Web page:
That it has not actively hindered Iran may have other explanations, including the fact that Obama does not want to devote American time and resources to a region that has sucked up an inordinate amount of American energies and that offers few political rewards. Containing Iran costs money and Obama is continuing to struggle with a vulnerable American economy, while enjoying no real domestic mandate to re-engage actively in the Middle East.

The vacuum in Syria, which the Americans helped perpetuate through their inaction, has allowed jihadist groups to thrive. Even if America implicitly supports Iran and Hezbollah today against the jihadists, its initial inaction reinforces the view that Obama was motivated to a large extent by avoidance of Syria, and why Washington is compelled to welcome containment of the jihadists, even by its enemies.

The jihadists pose a problem not only for Jordan and Israel: they also can spread across borders to places such as Iraq, Lebanon and Turkey, all countries the United States wants to keep stable. Badran’s theory, like that of a cynical America allowing its enemies to destroy each other, is a time-specific conclusion, applying only to a period after the jihadists were in place. Yet for well over a year – almost two – jihadists were not a major factor in Syria, and yet during that time the Americans simply allowed the situation to fester.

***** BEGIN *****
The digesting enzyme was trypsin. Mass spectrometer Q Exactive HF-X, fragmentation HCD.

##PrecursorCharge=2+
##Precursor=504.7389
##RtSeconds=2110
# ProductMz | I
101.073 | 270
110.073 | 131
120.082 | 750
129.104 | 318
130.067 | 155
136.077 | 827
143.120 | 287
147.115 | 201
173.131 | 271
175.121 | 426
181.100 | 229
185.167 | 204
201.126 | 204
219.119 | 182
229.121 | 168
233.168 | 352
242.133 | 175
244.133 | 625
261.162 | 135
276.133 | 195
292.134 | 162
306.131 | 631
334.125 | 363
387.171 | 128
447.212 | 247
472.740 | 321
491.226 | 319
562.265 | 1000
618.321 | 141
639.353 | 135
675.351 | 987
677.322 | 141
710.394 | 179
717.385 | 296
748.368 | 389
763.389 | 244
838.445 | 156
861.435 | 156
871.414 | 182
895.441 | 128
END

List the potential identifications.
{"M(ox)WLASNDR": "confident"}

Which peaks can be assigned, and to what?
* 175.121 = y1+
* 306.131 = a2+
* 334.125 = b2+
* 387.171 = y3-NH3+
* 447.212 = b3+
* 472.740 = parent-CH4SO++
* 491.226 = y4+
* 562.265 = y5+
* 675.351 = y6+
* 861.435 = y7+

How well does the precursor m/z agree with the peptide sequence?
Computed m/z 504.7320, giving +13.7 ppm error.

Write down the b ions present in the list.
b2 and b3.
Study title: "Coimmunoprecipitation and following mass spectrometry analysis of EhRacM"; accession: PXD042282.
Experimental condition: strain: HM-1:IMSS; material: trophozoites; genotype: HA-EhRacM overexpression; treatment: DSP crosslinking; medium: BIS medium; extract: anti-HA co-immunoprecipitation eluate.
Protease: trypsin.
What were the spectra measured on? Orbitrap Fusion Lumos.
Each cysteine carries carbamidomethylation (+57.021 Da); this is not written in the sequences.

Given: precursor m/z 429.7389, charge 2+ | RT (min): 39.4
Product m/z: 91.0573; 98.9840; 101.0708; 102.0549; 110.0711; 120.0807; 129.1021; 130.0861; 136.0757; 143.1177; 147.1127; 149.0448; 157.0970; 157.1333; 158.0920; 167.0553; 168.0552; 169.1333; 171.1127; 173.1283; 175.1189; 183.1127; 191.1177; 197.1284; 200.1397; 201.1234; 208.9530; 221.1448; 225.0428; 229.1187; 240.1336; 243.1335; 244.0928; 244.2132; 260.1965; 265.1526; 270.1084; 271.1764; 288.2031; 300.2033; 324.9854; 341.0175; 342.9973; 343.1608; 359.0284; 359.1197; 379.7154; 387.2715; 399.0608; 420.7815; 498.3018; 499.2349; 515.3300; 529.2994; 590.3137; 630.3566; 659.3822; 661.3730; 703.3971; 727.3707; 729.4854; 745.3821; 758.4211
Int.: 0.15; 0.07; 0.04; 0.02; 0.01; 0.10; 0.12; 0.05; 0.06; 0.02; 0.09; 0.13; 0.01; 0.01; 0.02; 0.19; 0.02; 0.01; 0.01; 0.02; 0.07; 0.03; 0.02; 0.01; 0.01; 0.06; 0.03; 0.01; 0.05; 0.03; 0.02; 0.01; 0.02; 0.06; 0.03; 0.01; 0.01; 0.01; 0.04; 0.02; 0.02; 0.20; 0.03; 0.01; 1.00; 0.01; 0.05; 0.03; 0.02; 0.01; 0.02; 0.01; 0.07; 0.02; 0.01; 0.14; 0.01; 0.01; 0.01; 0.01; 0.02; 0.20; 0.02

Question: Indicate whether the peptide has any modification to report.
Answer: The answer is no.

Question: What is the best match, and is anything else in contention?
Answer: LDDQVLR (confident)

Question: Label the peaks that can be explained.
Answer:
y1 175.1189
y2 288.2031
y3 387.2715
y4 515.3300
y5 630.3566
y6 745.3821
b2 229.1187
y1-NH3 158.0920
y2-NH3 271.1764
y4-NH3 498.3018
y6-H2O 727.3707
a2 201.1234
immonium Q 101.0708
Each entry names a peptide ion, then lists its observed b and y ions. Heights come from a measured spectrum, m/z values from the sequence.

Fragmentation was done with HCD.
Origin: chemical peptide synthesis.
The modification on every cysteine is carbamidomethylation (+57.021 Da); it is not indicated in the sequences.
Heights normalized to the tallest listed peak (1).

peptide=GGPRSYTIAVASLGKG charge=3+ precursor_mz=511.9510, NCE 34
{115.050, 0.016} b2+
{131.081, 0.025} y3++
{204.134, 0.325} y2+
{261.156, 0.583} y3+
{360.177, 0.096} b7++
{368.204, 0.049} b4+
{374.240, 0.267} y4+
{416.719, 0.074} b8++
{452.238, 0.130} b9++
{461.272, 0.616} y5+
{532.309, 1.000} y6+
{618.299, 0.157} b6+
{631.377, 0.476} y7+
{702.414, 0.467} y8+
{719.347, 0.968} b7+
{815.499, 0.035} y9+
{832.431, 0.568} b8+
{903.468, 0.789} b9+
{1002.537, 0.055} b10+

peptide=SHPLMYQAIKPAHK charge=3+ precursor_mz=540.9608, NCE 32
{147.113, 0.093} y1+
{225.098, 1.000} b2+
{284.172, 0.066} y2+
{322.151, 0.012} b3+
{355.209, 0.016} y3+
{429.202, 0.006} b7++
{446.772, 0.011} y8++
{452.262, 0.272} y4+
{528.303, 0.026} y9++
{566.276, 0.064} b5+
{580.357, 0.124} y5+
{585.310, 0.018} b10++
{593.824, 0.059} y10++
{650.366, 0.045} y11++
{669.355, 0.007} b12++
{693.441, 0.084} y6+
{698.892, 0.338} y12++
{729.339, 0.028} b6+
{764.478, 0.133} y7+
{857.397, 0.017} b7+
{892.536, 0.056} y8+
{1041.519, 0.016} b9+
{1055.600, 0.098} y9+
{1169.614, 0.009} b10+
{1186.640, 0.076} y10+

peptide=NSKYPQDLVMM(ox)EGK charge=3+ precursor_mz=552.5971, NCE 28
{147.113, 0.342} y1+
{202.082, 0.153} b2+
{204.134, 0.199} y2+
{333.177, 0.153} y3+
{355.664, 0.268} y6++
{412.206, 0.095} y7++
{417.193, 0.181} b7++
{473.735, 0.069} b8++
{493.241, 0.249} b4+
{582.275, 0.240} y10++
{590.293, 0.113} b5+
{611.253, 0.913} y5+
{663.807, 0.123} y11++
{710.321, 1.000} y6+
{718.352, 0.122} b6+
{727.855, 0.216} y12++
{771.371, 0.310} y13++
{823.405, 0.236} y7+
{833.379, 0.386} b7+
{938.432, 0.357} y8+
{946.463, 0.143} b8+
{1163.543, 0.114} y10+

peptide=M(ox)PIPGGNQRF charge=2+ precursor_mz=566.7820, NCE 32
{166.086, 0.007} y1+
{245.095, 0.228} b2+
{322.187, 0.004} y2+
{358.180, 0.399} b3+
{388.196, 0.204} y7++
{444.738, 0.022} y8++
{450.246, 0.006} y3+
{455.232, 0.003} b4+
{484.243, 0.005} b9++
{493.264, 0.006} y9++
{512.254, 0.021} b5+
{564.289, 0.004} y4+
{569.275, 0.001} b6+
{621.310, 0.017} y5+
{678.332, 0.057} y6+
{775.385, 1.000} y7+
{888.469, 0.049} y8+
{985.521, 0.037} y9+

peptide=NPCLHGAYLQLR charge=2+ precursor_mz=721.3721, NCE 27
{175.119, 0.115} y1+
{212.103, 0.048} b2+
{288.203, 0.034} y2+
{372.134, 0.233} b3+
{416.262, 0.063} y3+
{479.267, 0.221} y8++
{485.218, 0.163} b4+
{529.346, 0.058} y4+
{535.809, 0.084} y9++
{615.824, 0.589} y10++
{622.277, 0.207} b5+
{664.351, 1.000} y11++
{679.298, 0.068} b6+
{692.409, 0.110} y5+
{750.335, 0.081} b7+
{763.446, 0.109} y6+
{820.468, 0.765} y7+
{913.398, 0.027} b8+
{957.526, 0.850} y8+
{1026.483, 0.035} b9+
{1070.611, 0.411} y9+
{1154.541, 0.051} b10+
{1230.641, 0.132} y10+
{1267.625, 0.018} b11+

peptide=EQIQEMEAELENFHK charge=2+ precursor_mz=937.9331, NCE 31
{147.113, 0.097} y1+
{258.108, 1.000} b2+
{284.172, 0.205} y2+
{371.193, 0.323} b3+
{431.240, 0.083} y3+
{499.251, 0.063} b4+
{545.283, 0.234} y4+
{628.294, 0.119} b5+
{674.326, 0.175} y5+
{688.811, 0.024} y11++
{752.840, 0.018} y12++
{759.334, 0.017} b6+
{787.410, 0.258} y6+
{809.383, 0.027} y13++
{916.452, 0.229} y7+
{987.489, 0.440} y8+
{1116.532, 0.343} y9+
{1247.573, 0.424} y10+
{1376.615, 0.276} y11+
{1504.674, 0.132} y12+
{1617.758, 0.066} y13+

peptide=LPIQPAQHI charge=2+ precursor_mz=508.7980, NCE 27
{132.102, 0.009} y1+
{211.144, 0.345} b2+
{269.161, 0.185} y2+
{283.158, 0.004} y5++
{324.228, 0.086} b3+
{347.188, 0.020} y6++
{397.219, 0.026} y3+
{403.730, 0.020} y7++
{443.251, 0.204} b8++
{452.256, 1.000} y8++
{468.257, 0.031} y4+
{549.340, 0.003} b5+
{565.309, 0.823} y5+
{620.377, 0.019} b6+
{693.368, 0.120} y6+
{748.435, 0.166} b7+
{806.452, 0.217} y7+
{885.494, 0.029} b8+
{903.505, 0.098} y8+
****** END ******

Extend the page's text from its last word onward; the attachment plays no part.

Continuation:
America’s main allies, Jordan and Israel, were partly behind this caution. Both countries were, and remain, concerned that a sudden collapse of the Assad regime would create extremist blowback that can ultimately harm them. Jordan’s reluctance to countenance a southern offensive against Damascus is a manifestation of this mood.

As for Israel, it always benefited from an implicit understanding with the Assad regime to keep the Golan front quiet. The Syrian war has shattered this arrangement, though it’s difficult to sustain a view that the Obama administration is tilting toward Iran and Hezbollah when the latter has exploited Syria’s chaos to attack Israelis in the Golan.  

Two things must be kept in mind when analyzing the Obama administration’s Syria policy. The first is that not all its actions, or inactions, are the result of a prearranged plan. Very frequently governments do stupid things because political realities crowd in and impose decisions that are far from optimal.

There are also domestic factors at play, and they are many. Obama has no enthusiasm for the Middle East. Americans are tired of the region and its problems and have repeatedly expressed a strong unwillingness to get involved in Syria. That doesn’t contradict the theories about America’s behavior in Syria, but it does lend more credence to the assumption that, far from being carefully thought-out, America’s Syria strategy is defined more by what America seeks to evade rather than what it hopes to achieve.